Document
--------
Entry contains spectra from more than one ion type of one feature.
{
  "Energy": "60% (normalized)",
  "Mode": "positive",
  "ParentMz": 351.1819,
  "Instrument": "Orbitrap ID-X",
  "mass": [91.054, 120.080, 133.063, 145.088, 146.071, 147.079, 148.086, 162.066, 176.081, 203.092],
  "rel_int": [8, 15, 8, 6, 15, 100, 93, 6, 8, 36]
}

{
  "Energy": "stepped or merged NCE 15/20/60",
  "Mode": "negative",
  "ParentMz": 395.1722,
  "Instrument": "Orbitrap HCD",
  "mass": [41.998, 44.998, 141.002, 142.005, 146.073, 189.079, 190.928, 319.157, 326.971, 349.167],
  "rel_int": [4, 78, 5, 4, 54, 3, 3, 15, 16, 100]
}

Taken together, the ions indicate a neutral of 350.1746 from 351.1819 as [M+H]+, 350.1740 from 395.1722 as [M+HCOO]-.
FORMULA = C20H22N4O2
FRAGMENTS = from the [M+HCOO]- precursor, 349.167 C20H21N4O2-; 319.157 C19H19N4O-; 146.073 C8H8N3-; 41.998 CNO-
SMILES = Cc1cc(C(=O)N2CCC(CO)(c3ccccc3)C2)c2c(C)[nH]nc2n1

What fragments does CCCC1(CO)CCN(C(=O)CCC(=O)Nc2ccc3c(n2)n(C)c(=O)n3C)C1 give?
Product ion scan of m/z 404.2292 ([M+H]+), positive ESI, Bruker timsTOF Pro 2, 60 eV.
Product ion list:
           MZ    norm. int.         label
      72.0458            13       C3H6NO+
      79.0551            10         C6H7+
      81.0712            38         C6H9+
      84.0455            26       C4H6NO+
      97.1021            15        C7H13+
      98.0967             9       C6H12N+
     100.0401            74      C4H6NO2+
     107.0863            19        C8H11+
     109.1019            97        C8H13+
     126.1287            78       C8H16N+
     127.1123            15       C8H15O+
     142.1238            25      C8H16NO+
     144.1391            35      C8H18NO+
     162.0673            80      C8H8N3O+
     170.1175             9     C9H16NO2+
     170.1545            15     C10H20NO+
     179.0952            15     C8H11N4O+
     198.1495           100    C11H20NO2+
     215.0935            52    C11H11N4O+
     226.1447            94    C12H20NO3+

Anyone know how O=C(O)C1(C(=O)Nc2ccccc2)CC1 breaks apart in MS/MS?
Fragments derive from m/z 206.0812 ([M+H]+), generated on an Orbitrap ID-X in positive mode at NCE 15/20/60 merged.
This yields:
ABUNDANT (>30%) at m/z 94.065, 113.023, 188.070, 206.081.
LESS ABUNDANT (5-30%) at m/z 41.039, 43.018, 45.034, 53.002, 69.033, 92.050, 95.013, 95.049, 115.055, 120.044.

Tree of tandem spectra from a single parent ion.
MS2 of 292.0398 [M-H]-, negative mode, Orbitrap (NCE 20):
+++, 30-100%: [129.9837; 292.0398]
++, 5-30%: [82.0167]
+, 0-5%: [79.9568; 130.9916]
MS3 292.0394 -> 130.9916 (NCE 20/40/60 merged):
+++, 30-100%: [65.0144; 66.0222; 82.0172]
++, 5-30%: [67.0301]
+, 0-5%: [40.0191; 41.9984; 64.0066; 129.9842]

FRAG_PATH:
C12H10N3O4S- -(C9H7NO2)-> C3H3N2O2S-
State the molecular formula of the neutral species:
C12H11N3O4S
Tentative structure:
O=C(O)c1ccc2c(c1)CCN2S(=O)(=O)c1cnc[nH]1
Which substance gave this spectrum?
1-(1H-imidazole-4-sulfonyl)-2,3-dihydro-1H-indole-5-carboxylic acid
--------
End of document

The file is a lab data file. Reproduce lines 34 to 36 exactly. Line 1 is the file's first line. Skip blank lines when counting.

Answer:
     109.1019            97        C8H13+
     126.1287            78       C8H16N+
     127.1123            15       C8H15O+